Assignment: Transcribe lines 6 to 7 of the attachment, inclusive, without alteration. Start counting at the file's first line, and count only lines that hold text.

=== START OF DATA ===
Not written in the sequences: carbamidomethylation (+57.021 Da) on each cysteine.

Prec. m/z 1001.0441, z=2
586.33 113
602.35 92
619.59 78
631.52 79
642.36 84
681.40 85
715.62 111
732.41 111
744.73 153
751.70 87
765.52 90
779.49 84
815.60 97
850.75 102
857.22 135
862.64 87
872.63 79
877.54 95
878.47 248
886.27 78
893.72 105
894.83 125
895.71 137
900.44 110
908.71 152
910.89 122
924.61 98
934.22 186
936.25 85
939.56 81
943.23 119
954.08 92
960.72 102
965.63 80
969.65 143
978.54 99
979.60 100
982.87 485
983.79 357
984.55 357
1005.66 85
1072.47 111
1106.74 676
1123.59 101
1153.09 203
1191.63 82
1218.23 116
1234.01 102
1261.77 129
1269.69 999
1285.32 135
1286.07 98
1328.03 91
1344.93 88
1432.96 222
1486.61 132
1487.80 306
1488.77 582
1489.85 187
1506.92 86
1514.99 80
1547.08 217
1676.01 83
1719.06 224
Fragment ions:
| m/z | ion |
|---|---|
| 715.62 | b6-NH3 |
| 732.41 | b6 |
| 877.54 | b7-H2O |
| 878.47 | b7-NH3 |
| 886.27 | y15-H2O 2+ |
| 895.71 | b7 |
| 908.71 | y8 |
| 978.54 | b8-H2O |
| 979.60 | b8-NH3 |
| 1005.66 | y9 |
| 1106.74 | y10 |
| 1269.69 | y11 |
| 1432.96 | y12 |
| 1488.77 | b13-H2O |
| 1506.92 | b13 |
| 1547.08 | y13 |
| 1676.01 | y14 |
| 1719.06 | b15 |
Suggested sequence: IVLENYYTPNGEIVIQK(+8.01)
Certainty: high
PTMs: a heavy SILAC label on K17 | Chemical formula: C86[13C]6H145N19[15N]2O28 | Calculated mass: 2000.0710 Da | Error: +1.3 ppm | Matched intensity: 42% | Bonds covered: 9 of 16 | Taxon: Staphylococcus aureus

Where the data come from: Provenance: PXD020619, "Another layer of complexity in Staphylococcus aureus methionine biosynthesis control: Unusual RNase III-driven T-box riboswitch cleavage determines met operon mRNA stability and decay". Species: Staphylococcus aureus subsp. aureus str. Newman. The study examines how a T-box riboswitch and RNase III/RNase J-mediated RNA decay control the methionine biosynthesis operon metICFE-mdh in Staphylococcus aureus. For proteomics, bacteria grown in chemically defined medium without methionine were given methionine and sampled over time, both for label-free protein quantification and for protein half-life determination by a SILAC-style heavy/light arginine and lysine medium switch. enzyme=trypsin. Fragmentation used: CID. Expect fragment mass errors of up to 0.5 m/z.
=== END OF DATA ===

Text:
631.52 79
642.36 84